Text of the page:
Reimaging and Reimagining our Coin Collections

Museum of the Order of St John Justin Bailey - museum office assistant

The Museum of the Order of St John has a unique collection of coins dating from the 12th to the 16th Centuries, representing some of the many kingdoms and principalities which sprang into existence across the Mediterranean and the Near East during the Crusades. They can be viewed online or in our galleries, where they offer fascinating background and context to the story of the Knights of St John.

During the Crusades coins were a useful form of mass communication, perfect for conveying political messages to a wide audience as currency circulated from hand to hand throughout a particular region. The coin below is from the County of Edessa, one of the feudal Christian Crusader States of the Near East in the 12th Century. It shows a knight holding a sword and crucifix, clear symbols of military strength religious devotion whose presence aimed to solidify political and religious identity in a turbulent era.

crusader coin from edessa

Our coins are among our most fascinating collection objects, but they are also some of the hardest to display. Some are as small as 1 centimetre across, and presenting them in a manner which allows visitors to see and appreciate their fine details can be extremely difficult. We’ve recently experimented with showing these coins alongside high resolution photographs in our gallery displays, which has really helped to bring them to life for our visitors. The photographs we used were originally taken as part of the Bearers of the Cross project, which aimed create a useful online resource for academic researchers, and it’s brilliant that we have been able to find an excellent additional use for them as a component of our in situ displays.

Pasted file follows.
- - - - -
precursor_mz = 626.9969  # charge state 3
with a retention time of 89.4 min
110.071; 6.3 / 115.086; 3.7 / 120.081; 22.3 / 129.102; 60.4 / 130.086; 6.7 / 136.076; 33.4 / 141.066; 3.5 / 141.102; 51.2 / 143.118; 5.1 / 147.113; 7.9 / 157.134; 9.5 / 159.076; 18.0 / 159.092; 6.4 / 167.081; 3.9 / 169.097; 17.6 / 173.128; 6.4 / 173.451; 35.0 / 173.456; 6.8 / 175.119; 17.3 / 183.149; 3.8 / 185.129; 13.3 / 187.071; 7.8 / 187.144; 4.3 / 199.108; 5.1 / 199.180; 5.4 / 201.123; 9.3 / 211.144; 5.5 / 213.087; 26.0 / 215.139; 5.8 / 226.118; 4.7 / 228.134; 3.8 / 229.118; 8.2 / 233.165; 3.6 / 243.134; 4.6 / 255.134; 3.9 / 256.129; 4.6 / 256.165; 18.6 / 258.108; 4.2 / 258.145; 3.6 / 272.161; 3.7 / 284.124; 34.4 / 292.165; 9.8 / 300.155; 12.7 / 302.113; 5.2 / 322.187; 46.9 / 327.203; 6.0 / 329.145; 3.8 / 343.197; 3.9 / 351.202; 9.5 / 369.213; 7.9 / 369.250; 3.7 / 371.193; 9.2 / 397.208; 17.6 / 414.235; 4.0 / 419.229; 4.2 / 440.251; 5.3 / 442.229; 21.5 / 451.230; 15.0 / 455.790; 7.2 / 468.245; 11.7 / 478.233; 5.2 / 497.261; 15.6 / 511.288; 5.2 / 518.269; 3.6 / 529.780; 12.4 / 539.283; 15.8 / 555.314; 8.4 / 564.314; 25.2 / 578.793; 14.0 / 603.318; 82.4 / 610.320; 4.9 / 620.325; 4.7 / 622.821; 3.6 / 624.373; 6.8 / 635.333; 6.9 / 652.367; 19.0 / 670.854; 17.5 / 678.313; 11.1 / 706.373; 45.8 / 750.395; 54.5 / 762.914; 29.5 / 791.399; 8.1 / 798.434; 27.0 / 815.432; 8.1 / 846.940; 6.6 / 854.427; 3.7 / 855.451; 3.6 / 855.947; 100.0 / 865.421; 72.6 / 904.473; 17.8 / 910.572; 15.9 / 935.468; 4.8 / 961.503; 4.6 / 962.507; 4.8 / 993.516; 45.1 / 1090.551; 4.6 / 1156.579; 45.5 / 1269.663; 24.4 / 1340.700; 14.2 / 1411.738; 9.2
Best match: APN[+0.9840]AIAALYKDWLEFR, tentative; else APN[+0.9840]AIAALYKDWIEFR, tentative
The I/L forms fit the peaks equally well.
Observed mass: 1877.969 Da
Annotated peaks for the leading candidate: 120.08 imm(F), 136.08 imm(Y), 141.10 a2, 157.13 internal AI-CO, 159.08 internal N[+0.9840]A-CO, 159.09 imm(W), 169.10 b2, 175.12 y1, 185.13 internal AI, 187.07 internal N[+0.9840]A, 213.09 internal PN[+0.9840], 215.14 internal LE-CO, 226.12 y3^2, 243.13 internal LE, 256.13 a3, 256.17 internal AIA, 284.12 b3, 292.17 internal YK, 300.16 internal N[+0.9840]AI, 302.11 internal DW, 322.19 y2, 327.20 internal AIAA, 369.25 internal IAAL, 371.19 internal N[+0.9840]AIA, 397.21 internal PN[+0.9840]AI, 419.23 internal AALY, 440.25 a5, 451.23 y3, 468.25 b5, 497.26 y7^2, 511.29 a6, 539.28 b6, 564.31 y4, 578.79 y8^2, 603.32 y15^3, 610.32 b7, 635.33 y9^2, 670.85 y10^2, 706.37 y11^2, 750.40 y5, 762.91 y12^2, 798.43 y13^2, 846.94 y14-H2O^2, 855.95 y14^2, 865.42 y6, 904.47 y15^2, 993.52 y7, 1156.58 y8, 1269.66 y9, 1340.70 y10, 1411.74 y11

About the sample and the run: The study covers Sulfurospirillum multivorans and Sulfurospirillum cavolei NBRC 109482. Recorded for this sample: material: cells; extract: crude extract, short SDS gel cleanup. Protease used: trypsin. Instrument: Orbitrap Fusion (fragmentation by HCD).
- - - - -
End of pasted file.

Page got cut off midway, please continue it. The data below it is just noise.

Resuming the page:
We expect museums to be rich in visual content, whether it be original objects or interpretive images, like maps, but displays which provide other kinds of sensory information have an important role to play too as an alternative means of engaging with Museum collections. Institutions like the V&A often include touch objects which encourage visitors to interpret collections through feeling and tactile sensation. While these have obvious benefits for visitors with visual impairments they are a brilliant way for all visitors to experience collections in a manner not usually possible.

With this in mind, the Museum has recently explored the use of some new and different technologies to reinterpret our coin collections in a way which puts a special emphasis on touch. Working with local firm Printing Portal we have had two of our coins mapped using a laser scanner, a piece of specialised imaging equipment which can capture objects as three-dimensional digital replicas, allowing them to be edited on a computer or refabricated using 3D-printing.

a coin being scanned by a laser scanner

This technology has many uses, and our friends at Printing Portal are commissioned to map and all kinds of objects, from architectural models to machine parts, although our coins are among the oldest items they have worked with. The scanner projects a pattern of light onto the surface of an object and uses cameras to measure the reflection to gradually build up an image in three dimensions. Like an ordinary camera the laser scanner only records what it can “see”, so building a complete object requires multiple passes from different angles to capture every detail. Once complete, the scanning reveals remarkable fine detail, down to the tiniest scratches and marks made over centuries of handling.

We plan to have large scale replicas 3D printed in resin, taking our fragile 1 centimetre coins into durable 15 cm replicas which can withstand extensive touching and handling. These replicas will have many of the same benefits as our photographic enlargements, but they will have the added value of being far more interactive. We even hope to use them in learning activities, where they will be perfect for making wax rubbings with crayons. With scanning now complete we are looking forward to receiving our new coins as the latest and largest additions to a collection dating back 900 years.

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